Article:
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Lakota Hoop Dancer Starr Chief Eagle Tells her Story, and Inspires New Ones

by Jay Gabler

A person of medium light skin tone wearing Native American regalia as a Lakota hoop dancer, holding their hoops poses outdoors. The horizon behind her is a line of trees and a slightly cloudy sunset.
Photo Credit: Breawna Ventura
Lakota hoop dancer and cultural educator, Starr Chief Eagle.

In Indigenous culture, the arts aren’t mere entertainment but a vital practice grounded in community. Those arts include hoop dancing, a form of storytelling through movement. Starr Chief Eagle is among a generation of women making the traditionally male practice their own.

For Starr Chief Eagle’s people, the first hoop was a horizon. 

“When we came to this world, one of the first things that we saw in nature itself was a balance,” she told Arts South Dakota: a balance between Father Sky and Mother Earth. “We put our finger to the horizon line, and we actually followed it with our finger and it made a hoop around us that follows us wherever we go.” 

Hoop dance, which is practiced by numerous Indigenous communities throughout North America, is an art form — and much more. 

“In the dominant immigrant culture, music is often practiced as entertainment,” Kevin Locke said in an interview quoted in Arts Alive. “It is used to escape one’s everyday, mundane reality. In traditional Indigenous culture, one could say that music and the arts in general are used for the opposite purpose — to connect with reality.” 

Kevin Locke was a Lakota and Anishaabe hoop dancer, musician, and educator. He died in 2022, leaving a legacy of storytelling and cultural connection that a new generation of hoop dancers are continuing. 

Starr Chief Eagle, an enrolled member of the Sicangu (Rosebud) Lakota Sioux Tribe in South Dakota, grew up in the Black Hills and began to hoop dance even before she could walk. 

As she entered adulthood, Starr Chief Eagle was given the Lakota name Wichahpi Ohitika Winyan, or Brave Star Woman. Today, she is one of the Midwest’s best known hoop dancers, part of a generation of women bringing their talents to what was originally a male practice.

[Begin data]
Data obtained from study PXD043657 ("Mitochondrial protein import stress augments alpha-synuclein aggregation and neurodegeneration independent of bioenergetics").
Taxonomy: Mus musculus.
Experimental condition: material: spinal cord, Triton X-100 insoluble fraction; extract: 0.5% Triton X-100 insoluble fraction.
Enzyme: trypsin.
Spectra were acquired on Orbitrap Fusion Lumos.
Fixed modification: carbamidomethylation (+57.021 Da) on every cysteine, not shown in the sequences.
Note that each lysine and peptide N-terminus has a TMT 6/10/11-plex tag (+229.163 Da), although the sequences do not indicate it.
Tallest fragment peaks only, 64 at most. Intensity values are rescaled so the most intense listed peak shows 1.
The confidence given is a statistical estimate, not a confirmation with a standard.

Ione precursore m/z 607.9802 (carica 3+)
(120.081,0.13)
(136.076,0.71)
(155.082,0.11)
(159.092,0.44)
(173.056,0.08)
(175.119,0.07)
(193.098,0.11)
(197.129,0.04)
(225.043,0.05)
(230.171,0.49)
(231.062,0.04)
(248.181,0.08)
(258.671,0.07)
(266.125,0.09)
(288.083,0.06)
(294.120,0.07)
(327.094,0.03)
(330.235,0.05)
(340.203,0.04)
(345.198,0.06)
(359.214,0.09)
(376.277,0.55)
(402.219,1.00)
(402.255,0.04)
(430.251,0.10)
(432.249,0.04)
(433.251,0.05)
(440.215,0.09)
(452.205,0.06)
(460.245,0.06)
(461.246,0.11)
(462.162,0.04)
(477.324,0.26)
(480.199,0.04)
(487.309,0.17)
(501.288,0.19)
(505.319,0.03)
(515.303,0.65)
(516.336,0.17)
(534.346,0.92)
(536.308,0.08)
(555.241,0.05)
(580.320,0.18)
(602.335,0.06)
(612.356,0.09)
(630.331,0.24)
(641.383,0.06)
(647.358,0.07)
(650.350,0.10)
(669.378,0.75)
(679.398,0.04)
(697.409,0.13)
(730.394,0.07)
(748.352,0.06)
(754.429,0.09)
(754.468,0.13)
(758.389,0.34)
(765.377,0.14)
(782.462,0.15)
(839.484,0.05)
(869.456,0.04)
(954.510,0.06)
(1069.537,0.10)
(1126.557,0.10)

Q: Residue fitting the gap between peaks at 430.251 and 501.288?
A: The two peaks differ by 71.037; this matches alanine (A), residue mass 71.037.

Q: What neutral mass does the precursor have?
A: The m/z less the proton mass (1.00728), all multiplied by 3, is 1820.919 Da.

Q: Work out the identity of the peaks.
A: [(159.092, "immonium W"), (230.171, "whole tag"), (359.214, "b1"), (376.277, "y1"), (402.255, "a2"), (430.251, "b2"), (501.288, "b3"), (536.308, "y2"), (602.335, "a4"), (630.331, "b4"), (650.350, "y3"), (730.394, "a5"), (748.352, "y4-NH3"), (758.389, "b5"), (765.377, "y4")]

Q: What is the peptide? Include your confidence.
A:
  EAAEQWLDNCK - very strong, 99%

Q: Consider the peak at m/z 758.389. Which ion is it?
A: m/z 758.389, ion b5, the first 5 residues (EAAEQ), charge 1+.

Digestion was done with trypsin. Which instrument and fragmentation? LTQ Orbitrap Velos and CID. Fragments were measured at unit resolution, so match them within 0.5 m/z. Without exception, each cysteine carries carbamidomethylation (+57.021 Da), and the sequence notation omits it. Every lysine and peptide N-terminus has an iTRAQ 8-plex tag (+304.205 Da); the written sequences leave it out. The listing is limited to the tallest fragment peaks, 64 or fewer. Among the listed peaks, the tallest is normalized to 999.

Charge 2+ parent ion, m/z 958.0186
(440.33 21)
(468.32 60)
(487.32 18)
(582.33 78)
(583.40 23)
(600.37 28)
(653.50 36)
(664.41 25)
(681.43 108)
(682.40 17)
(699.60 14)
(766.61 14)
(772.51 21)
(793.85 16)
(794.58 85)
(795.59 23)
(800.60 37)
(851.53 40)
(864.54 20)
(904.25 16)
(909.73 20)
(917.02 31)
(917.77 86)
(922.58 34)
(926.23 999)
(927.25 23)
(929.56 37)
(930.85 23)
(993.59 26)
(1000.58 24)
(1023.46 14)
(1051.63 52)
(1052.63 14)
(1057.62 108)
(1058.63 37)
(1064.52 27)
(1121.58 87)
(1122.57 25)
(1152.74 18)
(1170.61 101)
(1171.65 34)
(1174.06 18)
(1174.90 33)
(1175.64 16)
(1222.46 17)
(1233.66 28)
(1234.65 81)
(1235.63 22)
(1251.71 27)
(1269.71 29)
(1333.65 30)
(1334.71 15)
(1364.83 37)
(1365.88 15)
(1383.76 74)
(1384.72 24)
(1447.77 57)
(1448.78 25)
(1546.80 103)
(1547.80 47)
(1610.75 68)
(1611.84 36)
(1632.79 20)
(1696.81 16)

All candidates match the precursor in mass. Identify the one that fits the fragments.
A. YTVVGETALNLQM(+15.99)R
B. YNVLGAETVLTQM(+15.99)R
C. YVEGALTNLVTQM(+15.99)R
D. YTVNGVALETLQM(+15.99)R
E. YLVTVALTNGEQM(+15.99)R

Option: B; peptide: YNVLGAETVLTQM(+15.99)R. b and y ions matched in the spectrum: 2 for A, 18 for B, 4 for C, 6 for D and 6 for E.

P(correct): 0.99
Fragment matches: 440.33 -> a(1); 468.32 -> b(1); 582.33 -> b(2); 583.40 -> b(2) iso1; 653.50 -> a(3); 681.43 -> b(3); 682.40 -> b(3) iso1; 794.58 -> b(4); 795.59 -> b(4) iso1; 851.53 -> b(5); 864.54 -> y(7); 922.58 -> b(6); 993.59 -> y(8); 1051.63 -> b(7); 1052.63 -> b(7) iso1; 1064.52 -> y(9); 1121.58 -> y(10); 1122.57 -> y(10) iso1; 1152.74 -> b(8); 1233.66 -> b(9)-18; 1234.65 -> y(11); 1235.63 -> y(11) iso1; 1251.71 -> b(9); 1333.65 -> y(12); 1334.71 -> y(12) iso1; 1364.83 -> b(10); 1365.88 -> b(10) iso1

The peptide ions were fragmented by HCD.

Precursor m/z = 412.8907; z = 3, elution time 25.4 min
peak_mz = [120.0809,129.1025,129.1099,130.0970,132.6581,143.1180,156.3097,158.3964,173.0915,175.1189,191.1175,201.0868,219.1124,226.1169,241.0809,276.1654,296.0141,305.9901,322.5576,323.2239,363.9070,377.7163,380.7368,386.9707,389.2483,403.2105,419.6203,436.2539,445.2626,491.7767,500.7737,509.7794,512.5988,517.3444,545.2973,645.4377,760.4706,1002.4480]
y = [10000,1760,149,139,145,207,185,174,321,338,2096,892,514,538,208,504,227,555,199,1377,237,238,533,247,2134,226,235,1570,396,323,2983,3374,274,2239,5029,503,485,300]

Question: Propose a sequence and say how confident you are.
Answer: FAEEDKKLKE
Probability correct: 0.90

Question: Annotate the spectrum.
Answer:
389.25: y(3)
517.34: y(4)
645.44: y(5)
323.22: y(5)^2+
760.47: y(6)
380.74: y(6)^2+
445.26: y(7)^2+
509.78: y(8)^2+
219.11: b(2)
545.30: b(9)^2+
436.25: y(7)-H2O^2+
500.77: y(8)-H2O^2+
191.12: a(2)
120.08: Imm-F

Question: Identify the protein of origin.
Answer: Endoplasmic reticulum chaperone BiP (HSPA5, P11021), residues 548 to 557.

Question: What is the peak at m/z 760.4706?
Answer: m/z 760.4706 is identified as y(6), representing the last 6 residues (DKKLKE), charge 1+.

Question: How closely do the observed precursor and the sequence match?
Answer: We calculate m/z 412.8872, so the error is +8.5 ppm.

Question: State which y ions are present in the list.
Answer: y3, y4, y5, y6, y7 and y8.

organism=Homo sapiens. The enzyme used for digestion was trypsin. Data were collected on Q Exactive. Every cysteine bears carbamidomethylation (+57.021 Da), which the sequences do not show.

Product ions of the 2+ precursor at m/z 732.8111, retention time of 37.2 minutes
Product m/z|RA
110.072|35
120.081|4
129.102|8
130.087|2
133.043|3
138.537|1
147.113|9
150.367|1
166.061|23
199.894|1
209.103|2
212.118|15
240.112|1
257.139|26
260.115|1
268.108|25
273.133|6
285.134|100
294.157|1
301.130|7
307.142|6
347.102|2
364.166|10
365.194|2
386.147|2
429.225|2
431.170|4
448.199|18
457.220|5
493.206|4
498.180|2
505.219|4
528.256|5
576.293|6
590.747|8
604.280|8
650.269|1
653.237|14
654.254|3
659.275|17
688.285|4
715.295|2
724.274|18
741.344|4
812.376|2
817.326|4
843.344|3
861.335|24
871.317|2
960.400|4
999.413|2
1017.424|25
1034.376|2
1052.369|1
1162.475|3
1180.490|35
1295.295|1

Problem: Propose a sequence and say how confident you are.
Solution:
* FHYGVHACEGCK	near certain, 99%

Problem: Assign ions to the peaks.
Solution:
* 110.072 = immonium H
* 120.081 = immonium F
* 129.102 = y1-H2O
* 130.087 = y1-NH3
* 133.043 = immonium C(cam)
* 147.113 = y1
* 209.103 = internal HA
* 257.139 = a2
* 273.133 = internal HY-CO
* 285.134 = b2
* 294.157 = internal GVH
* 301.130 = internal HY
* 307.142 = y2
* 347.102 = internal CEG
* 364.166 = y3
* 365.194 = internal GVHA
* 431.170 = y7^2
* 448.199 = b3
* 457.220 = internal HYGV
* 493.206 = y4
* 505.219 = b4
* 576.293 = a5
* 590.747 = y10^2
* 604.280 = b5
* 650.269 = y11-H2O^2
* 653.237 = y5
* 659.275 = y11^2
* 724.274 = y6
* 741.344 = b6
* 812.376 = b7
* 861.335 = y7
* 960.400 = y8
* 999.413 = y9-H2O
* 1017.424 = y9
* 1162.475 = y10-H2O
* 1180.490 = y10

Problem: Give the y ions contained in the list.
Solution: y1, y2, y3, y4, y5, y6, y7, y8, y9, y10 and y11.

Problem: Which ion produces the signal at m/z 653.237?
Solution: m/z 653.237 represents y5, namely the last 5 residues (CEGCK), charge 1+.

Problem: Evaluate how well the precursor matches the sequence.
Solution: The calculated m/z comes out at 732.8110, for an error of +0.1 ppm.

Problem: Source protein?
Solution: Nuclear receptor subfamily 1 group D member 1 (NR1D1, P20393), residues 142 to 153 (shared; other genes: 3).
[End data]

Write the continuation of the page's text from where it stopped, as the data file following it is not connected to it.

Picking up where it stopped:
“Each hoop dancer that displays the hoop dance is telling their own individual story. It also sends a message from oneself to all of creation.”


Though norms are changing, men hoop dancers continue to outnumber women: Starr Chief Eagle was “one of the few women competitors present” at the 2023 World Championship Hoop Dance Contest, according to her website

“In my hoop dance, I tell my own story. The first hoop is me being born,” Starr Chief Eagle told Native Hope. “The animals, the shapes, the creatures represent all the different stages of my life … everything I went through to be here today. The last and final creation represents my future goals — that person I am becoming.” 

In a 2018 TEDx presentation at the University of South Dakota, Starr Chief Eagle spoke about the significance of hoop dancing and demonstrated her extraordinary facility: joining hoops to shape forms that she carried, wore, and positioned as a form of storytelling that goes beyond words. 

Starr Chief Eagle is active as an educator, regularly traveling to teach schoolchildren and members of the public about hoop dancing and other art forms such as beading and sewing. Participants gain a new depth of knowledge about Lakota culture, and find their own empowerment in self-expression. 

“Each hoop dancer that displays the hoop dance is telling their own individual story. It also sends a message from oneself to all of creation,” Starr Chief Eagle told Arts South Dakota. 

“Hoop dancing is a very important part of myself,” she continued, “and that’s why I like to express it: because I feel like I have a story that’s worth telling.”